Victoria Revealed

Since you already paid to go in and see the royal dresses, you should allow yourself the treat of seeing the exhibition Victoria Revealed. It doesn’t have anything to do with fashion or sewing (all though there are some of Queen Victoria’s Dresses and some children clothes on display) but it is one of the absolutely best museum exhibitions I have ever seen.  This exhibition tells the story of the long life of Queen Victoria inspired from her diary, which is quoted around the displays. It was a great experience and actually made me buy a biography on Victoria to learn more about her life. Me, who really don’t care about royalty…

Display case of Queen Victoria children's clothes in the Family Room. The case features outfits worn by Victoria's eldest children - Bertie and Vicky.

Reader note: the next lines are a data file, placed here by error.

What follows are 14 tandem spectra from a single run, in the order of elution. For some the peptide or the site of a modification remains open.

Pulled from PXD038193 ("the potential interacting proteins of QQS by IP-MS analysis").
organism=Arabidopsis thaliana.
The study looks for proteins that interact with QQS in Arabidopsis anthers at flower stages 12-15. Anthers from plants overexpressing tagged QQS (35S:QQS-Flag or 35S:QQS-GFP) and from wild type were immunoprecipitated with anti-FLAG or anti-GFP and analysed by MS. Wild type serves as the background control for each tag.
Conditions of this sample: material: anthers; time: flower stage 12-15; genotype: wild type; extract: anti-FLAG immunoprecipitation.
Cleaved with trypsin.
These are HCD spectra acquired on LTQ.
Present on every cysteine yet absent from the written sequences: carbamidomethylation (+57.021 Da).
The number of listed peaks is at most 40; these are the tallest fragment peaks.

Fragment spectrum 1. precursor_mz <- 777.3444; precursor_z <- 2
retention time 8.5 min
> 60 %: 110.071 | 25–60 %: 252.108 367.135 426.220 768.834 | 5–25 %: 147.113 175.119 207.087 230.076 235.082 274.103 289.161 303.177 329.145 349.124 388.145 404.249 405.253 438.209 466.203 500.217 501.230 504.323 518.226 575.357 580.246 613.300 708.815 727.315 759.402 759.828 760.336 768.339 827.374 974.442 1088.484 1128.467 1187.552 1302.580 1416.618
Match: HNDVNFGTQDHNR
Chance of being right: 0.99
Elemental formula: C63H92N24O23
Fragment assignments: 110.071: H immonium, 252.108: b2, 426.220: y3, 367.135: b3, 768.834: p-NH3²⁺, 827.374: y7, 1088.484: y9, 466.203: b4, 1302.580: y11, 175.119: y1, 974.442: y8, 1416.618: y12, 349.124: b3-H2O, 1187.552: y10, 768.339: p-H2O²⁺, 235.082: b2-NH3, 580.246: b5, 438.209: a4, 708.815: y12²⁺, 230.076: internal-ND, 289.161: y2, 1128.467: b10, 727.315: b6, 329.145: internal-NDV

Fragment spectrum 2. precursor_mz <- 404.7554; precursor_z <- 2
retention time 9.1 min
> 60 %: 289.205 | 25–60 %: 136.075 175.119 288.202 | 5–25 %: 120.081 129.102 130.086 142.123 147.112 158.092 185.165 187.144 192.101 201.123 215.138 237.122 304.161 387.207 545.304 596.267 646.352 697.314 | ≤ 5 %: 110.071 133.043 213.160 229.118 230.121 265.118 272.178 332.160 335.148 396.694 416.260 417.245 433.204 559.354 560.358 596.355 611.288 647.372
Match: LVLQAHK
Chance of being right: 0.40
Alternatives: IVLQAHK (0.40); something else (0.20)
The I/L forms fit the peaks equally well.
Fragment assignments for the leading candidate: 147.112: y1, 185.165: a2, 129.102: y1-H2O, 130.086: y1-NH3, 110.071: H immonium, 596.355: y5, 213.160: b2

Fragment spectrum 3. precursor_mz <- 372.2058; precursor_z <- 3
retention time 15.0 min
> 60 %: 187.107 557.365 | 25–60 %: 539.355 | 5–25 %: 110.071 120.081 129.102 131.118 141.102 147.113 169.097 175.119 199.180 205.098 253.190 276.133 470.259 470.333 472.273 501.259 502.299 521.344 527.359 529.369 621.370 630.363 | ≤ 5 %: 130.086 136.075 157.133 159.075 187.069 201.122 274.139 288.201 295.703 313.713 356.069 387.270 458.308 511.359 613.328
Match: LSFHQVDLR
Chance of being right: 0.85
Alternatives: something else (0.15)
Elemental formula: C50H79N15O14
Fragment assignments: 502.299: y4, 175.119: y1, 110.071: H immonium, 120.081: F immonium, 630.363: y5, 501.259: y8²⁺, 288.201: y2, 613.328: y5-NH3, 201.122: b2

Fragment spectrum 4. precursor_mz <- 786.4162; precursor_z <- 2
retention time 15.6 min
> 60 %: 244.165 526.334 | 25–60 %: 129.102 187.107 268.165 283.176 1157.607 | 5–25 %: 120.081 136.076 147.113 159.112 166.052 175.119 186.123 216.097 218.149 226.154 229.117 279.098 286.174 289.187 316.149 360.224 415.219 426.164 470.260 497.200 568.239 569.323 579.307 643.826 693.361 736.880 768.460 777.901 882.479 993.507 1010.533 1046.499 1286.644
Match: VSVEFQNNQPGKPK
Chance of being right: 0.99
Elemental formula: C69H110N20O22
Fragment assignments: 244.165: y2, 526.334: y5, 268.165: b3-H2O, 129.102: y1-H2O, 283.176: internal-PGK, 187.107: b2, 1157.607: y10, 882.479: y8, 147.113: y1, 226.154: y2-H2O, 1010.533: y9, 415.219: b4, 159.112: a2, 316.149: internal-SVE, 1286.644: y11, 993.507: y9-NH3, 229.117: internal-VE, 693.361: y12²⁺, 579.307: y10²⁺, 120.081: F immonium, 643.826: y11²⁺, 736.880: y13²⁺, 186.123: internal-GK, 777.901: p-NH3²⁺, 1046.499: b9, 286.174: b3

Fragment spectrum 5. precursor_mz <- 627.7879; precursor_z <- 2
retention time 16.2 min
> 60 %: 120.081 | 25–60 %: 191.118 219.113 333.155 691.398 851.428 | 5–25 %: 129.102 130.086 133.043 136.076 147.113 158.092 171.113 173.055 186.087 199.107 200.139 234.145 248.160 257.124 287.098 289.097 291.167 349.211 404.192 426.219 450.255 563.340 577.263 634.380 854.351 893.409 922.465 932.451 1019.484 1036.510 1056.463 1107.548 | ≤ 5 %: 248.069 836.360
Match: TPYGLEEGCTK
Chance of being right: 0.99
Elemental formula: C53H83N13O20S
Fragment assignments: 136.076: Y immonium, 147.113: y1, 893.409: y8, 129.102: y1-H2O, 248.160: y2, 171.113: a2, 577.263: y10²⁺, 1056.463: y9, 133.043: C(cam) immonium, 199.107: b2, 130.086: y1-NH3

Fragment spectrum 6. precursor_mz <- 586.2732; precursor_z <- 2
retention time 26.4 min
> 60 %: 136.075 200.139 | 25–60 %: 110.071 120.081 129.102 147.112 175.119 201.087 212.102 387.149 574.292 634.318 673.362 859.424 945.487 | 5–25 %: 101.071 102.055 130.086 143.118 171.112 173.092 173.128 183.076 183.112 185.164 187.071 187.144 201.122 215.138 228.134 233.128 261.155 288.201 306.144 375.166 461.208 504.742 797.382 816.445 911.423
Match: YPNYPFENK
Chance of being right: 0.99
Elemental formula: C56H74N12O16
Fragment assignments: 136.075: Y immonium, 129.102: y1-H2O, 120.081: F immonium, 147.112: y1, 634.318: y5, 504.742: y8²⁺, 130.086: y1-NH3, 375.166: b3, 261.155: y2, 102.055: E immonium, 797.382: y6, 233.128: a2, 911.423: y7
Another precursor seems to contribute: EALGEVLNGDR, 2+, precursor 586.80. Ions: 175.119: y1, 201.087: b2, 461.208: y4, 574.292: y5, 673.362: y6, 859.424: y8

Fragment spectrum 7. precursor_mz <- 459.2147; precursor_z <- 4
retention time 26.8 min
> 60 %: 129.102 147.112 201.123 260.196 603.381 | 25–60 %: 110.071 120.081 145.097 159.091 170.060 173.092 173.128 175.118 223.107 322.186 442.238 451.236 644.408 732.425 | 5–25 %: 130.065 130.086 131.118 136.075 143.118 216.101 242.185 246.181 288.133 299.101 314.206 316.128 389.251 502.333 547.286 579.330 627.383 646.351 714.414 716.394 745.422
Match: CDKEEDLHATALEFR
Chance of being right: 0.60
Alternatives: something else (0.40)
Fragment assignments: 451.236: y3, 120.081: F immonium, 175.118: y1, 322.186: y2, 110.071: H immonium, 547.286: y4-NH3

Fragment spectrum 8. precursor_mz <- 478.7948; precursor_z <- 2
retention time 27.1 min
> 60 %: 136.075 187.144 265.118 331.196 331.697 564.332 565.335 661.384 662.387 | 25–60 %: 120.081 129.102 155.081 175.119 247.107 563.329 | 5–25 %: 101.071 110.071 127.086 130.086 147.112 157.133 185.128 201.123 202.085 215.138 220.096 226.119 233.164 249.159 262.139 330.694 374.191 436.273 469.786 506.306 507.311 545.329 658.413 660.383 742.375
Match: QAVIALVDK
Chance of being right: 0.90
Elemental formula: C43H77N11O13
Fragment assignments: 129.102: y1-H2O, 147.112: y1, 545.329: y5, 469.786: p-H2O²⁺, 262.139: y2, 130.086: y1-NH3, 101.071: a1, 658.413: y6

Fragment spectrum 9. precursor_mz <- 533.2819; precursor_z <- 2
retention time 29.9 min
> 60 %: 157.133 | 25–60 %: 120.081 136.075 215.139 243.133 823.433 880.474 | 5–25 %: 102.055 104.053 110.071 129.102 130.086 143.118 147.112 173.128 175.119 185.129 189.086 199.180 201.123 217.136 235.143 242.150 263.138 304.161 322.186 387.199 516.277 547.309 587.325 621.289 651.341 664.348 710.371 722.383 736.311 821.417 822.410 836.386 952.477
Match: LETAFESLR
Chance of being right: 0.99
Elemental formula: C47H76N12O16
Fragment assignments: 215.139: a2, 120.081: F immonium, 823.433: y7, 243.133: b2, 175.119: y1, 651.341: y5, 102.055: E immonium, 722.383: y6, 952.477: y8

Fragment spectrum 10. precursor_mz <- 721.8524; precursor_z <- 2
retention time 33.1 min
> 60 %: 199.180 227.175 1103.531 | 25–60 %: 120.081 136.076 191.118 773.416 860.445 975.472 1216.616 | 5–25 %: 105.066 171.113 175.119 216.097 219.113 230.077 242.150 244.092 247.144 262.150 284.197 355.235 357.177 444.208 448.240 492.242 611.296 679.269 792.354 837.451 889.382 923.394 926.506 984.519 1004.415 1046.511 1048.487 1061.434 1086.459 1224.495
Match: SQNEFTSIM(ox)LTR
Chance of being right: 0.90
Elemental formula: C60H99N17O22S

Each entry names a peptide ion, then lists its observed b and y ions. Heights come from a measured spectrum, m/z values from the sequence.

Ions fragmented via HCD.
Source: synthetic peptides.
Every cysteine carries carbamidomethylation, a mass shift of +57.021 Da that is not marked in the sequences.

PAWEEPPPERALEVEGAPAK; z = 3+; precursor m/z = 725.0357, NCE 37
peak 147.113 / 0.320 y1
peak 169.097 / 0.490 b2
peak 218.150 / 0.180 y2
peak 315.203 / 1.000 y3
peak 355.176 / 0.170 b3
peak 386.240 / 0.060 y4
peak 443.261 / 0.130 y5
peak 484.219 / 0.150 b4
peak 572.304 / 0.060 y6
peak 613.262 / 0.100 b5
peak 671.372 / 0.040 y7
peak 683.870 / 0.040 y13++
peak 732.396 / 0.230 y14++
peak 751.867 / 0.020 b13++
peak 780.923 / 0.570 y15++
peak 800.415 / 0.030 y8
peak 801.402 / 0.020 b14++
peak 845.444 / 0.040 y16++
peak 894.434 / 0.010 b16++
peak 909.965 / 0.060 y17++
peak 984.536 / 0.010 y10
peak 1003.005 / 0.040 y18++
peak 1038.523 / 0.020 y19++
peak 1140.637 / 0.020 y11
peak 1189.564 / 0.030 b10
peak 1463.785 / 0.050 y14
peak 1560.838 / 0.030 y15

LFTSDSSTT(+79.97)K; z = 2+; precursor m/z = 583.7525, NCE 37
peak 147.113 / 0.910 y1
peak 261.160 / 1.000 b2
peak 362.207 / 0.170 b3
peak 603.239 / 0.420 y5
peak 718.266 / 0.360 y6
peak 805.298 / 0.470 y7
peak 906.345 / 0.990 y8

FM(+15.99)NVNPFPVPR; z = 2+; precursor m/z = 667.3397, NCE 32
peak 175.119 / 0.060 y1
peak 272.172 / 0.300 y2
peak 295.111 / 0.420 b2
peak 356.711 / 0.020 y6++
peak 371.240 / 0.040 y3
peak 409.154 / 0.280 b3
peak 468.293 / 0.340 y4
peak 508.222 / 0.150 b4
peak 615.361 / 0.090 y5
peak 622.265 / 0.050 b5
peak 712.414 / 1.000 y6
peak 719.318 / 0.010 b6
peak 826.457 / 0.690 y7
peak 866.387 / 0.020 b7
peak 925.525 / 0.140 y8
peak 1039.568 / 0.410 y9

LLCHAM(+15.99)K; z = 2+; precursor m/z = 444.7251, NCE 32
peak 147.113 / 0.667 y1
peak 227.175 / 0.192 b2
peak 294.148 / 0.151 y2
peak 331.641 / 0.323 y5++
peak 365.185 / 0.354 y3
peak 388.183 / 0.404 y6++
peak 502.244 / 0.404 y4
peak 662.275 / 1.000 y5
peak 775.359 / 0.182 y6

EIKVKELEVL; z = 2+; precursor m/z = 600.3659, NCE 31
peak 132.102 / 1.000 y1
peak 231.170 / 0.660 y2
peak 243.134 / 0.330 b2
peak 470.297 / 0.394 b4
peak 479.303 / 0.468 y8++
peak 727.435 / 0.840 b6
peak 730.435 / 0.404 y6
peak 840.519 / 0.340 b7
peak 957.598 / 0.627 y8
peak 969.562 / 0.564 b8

Display case of Queen Victoria children’s clothes in the Family Room. The case features outfits worn by Victoria’s eldest children – Bertie and Vicky.

The room explores the mourning period for Victoria's family after Prince Albert's untimely death. The central showcase displays Queen Victoria's earliest surviving mourning dress and two outfits worn by her children, Leopold and Beatrice.

The room explores the mourning period for Victoria’s family after Prince Albert’s untimely death.

The central showcase displays Queen Victoria’s earliest surviving mourning dress and two outfits worn by her children, Leopold and Beatrice.

 

When you are done at the museum, you can walk in the garden and here you’ll find the very lovely Orangery. This is a great (albeit a bit expensive) place to get lunch or, as I did, high tea. It’s an experience. A very high-carb experience, and you might need a nap afterwards. Don’t say I didn’t warn you:-)

After 3 hours in the museum we needed some food. Well, we got it!

After 3 hours in the museum we needed some food. Well, we got it!